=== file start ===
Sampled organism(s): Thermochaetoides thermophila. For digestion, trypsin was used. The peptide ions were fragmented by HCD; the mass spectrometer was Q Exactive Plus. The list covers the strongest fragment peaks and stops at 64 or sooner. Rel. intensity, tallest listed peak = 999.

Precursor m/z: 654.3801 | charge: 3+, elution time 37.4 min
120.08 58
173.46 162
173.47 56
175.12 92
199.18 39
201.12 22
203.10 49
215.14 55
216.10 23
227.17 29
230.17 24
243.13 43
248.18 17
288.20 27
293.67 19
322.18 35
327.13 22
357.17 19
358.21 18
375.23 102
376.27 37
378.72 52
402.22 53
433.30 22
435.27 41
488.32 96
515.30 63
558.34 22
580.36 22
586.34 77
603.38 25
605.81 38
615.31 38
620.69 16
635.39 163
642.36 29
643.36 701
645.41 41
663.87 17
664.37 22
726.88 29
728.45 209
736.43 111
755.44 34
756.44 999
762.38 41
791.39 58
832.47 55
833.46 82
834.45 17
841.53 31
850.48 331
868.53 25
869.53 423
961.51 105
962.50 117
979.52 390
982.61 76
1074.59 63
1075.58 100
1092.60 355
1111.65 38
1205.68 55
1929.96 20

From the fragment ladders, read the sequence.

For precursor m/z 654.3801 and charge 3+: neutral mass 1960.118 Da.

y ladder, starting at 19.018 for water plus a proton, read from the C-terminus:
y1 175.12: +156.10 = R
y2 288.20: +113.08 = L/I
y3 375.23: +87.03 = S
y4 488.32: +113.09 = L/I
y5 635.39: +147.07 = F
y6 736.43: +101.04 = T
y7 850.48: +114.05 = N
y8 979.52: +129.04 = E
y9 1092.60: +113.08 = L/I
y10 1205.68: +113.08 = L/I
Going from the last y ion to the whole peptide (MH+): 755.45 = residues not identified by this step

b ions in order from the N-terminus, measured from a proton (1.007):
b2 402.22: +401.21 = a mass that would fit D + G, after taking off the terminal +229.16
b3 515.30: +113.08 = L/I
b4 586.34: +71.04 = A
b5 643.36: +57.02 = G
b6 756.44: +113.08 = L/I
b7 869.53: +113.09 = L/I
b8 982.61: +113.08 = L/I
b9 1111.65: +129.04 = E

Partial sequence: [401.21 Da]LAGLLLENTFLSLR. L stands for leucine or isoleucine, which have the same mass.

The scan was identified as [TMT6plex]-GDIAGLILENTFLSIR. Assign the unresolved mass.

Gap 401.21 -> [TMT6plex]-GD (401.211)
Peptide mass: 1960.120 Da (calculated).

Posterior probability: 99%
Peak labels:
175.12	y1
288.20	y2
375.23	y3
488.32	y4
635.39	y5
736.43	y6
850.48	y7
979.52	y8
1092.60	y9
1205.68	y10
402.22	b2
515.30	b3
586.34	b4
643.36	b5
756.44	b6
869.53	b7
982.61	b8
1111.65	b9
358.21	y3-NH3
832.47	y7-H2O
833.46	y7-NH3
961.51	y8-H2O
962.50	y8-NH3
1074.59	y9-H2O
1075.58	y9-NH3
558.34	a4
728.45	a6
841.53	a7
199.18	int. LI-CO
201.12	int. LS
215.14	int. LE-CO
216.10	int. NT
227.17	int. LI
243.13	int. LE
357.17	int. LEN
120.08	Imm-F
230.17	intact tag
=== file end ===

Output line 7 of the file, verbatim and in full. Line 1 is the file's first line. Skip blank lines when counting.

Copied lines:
199.18 39